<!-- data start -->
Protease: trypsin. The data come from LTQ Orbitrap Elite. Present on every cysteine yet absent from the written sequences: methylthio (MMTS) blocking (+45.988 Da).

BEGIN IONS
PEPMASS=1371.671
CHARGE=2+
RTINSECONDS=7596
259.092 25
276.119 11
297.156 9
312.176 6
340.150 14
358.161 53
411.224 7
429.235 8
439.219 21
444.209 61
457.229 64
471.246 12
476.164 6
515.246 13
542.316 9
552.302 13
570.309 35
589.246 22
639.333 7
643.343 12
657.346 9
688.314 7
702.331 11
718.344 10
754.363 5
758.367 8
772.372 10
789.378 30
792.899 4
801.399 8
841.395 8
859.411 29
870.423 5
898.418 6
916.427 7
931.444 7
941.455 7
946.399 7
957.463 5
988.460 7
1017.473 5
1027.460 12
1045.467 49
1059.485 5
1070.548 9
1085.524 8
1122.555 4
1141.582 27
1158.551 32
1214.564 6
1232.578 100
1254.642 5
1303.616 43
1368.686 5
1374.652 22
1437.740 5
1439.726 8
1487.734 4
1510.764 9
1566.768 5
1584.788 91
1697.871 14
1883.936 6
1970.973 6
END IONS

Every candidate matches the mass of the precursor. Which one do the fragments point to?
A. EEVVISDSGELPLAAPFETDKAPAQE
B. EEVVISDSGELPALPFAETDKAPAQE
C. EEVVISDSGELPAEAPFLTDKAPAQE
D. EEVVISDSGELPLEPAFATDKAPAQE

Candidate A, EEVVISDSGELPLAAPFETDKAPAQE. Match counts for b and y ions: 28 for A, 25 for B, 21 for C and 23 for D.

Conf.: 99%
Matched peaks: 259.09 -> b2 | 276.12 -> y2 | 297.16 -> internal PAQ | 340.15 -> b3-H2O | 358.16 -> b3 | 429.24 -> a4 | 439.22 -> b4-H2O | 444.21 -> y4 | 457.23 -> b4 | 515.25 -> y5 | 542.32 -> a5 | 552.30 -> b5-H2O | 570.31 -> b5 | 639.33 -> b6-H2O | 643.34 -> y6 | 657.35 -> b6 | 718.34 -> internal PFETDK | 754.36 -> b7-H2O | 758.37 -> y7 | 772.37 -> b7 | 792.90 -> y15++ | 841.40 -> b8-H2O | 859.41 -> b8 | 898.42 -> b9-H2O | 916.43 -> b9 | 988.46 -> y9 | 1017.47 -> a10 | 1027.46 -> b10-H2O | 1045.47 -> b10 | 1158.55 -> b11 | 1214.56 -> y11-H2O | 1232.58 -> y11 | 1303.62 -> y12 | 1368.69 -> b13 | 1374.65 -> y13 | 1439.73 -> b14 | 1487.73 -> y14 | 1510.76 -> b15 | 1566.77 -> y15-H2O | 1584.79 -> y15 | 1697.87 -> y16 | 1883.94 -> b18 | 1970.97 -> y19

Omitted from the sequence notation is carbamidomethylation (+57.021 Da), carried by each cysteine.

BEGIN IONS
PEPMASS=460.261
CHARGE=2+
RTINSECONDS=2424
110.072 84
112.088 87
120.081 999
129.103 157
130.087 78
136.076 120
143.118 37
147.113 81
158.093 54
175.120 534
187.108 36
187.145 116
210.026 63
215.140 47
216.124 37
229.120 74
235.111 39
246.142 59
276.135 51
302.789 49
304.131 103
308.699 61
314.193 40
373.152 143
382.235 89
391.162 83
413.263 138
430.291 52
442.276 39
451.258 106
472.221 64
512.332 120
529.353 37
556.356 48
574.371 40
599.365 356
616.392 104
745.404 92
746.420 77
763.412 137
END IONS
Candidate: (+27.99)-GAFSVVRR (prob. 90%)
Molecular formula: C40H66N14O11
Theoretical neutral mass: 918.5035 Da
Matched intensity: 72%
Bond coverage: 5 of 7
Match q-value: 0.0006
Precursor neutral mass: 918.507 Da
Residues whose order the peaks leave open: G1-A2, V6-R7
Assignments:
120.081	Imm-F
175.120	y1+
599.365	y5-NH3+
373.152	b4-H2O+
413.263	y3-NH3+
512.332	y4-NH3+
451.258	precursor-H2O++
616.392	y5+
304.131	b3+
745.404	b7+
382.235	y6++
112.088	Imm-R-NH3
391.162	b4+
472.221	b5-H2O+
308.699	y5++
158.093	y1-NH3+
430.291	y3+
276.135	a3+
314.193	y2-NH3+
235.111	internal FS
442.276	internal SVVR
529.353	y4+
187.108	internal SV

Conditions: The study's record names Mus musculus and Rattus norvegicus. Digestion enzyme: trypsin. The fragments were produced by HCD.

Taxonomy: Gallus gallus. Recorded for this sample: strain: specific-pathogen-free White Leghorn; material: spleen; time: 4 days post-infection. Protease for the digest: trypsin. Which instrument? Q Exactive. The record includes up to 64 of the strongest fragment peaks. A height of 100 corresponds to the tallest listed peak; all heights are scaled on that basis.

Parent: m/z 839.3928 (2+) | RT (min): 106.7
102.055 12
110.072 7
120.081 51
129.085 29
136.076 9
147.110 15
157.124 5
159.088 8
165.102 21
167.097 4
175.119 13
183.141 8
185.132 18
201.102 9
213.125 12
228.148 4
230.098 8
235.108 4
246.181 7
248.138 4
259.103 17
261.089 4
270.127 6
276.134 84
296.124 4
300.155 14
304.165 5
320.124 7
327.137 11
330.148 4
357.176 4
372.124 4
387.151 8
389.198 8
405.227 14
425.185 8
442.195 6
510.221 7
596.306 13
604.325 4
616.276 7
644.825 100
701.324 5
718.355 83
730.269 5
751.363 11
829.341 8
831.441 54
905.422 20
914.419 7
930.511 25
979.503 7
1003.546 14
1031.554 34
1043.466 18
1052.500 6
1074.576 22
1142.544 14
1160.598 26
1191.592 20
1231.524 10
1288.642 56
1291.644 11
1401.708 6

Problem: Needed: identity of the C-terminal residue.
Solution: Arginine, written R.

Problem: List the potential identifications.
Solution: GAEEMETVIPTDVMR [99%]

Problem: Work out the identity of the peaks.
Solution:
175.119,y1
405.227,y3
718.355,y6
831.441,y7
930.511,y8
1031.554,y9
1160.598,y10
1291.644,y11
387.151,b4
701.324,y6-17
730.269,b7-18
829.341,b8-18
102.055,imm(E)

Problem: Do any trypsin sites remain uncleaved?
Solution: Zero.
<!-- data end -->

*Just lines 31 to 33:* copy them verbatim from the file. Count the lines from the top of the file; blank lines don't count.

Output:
758.367 8
772.372 10
789.378 30